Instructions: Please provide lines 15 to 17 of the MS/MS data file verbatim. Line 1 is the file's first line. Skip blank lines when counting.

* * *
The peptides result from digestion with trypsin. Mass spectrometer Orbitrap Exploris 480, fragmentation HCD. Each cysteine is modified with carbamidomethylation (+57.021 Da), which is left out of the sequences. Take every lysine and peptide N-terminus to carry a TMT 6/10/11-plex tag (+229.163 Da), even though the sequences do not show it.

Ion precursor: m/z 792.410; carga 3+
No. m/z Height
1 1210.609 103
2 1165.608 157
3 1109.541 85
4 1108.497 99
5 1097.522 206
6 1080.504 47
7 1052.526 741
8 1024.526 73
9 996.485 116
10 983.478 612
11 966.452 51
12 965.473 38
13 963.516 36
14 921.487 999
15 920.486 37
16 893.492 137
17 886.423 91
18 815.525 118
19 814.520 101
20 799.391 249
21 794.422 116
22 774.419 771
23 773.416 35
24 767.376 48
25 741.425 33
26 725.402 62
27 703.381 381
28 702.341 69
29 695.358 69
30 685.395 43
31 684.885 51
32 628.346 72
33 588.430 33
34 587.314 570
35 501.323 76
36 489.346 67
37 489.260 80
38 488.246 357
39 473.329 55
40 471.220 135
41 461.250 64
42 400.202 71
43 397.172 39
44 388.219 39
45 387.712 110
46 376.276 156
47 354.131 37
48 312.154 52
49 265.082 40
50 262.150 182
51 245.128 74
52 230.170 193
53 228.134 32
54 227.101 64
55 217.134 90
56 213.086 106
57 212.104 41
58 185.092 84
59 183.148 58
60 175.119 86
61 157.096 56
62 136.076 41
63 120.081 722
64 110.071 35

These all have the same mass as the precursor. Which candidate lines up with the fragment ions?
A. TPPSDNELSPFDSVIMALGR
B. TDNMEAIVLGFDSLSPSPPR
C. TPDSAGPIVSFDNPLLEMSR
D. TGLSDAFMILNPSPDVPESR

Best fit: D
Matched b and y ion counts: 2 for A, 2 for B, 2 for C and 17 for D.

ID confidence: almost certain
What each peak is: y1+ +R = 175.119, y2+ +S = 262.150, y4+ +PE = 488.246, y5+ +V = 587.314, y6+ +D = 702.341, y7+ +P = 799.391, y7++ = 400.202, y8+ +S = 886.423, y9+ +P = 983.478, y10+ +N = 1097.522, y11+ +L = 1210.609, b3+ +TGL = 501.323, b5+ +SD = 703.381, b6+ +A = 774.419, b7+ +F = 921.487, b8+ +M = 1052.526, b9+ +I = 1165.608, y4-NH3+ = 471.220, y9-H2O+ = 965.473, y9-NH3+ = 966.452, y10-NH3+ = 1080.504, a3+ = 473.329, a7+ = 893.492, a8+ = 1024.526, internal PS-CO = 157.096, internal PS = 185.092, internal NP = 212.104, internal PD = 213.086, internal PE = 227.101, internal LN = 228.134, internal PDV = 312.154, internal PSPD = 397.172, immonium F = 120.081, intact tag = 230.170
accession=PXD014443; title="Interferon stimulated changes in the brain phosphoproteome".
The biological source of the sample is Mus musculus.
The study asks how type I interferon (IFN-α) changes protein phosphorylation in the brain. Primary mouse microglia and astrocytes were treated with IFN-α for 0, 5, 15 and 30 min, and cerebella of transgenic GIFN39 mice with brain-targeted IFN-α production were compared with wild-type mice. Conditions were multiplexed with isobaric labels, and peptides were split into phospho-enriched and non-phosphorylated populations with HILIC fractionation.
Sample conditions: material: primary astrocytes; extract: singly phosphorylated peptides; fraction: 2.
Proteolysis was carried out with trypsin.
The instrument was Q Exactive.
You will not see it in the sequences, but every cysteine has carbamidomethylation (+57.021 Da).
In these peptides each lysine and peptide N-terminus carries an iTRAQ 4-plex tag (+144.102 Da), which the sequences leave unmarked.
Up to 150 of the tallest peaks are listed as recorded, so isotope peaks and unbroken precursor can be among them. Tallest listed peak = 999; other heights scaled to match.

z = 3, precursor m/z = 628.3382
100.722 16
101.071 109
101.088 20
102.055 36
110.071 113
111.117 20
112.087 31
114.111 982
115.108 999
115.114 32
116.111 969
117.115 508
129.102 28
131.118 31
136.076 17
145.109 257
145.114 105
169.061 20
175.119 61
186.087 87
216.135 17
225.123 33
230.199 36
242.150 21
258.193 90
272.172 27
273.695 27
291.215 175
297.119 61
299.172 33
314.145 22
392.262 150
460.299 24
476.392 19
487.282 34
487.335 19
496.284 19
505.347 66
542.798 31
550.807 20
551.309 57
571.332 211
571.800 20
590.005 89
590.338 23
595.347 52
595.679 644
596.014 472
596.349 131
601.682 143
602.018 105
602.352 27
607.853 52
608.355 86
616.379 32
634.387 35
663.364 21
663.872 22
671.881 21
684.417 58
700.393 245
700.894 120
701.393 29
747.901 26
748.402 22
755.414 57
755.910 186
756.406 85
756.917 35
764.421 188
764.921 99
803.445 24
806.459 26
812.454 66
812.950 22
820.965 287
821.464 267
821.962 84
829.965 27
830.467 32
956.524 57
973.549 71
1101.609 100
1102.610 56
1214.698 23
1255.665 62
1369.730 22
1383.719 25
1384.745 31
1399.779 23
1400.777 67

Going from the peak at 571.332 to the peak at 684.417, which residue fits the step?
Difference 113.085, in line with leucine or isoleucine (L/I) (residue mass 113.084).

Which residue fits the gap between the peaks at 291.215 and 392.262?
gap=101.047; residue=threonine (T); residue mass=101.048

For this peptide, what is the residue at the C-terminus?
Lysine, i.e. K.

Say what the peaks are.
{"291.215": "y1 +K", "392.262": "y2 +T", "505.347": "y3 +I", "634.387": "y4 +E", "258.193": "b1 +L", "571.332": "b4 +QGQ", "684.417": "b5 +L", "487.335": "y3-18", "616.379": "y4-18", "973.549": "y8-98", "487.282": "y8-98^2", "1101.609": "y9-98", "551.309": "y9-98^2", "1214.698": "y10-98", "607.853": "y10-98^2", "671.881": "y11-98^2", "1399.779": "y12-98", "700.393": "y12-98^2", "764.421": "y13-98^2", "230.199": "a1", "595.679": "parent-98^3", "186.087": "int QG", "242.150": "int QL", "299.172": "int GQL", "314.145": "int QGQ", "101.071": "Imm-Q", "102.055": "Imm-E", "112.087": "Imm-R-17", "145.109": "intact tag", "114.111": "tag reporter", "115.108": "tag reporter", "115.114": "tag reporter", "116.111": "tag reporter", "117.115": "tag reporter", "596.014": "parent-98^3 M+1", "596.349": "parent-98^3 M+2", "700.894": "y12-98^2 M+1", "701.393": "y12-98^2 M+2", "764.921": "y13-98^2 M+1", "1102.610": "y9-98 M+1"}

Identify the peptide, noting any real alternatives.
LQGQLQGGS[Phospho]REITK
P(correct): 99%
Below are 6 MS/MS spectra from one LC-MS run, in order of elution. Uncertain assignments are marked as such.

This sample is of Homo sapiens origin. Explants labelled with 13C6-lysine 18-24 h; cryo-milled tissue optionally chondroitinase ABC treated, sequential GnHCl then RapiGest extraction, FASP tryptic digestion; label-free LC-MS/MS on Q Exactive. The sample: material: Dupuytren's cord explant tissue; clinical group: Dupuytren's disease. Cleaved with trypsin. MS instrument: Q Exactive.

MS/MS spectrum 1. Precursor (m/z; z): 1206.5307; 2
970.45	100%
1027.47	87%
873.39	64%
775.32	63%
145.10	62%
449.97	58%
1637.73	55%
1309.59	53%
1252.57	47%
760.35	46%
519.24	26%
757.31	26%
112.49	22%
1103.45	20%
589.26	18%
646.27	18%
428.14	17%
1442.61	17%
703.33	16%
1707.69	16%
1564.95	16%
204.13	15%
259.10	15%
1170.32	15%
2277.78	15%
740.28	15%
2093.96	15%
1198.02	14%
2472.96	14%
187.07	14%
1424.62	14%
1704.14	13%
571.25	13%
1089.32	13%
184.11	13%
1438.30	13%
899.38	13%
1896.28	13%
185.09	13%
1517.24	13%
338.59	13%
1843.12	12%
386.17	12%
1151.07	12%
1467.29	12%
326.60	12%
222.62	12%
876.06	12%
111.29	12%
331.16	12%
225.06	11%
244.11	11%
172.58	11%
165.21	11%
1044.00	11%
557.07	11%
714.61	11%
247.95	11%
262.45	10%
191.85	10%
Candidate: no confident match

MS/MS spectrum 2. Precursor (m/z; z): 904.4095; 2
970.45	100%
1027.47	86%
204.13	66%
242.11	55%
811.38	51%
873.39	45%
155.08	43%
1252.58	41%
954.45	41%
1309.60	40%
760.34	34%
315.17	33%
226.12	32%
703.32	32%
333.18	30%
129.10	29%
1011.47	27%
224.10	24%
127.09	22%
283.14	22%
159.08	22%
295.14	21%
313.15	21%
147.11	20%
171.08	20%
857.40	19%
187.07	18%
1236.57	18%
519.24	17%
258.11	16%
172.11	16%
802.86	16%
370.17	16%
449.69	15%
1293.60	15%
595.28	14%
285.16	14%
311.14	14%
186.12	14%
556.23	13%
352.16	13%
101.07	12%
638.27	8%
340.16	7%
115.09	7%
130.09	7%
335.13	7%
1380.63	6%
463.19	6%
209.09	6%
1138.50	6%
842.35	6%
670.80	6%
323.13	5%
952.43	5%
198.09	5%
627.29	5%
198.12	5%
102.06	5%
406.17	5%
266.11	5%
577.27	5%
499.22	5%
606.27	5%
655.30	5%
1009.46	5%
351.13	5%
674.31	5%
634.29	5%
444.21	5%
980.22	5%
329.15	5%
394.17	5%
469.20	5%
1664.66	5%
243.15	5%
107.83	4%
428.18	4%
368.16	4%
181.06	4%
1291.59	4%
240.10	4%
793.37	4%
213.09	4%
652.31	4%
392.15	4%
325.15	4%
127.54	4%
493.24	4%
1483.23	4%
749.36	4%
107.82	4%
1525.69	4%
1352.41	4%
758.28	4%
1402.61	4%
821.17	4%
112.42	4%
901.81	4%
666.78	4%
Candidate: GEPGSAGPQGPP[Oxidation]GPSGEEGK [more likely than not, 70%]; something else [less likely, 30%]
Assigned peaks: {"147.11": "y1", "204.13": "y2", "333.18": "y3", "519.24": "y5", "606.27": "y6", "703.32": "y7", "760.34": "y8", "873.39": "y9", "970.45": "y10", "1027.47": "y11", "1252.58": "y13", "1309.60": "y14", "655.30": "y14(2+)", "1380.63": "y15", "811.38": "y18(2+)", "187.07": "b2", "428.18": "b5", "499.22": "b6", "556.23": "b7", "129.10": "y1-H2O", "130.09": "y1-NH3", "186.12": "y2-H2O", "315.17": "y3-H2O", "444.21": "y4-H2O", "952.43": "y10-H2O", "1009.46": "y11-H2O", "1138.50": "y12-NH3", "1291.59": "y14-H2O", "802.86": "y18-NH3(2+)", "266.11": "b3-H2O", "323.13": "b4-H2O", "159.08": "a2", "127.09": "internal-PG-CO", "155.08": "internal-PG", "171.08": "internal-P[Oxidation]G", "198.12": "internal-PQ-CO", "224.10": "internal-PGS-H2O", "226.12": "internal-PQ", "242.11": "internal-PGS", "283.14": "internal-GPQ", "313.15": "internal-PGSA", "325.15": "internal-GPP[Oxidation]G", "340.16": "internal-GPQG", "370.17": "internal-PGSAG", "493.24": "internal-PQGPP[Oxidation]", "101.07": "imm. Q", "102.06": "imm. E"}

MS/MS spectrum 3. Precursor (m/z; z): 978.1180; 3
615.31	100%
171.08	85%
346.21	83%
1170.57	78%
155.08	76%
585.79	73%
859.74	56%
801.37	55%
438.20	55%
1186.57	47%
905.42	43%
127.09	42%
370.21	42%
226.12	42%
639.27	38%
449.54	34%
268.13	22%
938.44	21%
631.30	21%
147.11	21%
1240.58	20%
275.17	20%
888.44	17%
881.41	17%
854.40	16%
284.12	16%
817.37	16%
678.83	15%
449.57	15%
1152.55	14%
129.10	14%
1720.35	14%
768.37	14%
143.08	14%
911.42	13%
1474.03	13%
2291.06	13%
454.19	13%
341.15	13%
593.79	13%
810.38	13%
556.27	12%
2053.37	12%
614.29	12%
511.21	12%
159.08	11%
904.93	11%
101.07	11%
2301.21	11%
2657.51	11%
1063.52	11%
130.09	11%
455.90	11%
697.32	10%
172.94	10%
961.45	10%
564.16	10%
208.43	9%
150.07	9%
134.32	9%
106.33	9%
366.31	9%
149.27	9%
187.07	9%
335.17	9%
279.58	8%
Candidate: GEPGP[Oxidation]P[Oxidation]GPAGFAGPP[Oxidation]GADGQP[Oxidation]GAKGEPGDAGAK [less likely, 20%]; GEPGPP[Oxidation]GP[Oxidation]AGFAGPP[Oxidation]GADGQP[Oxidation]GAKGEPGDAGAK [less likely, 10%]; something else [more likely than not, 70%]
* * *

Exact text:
12 965.473 38
13 963.516 36
14 921.487 999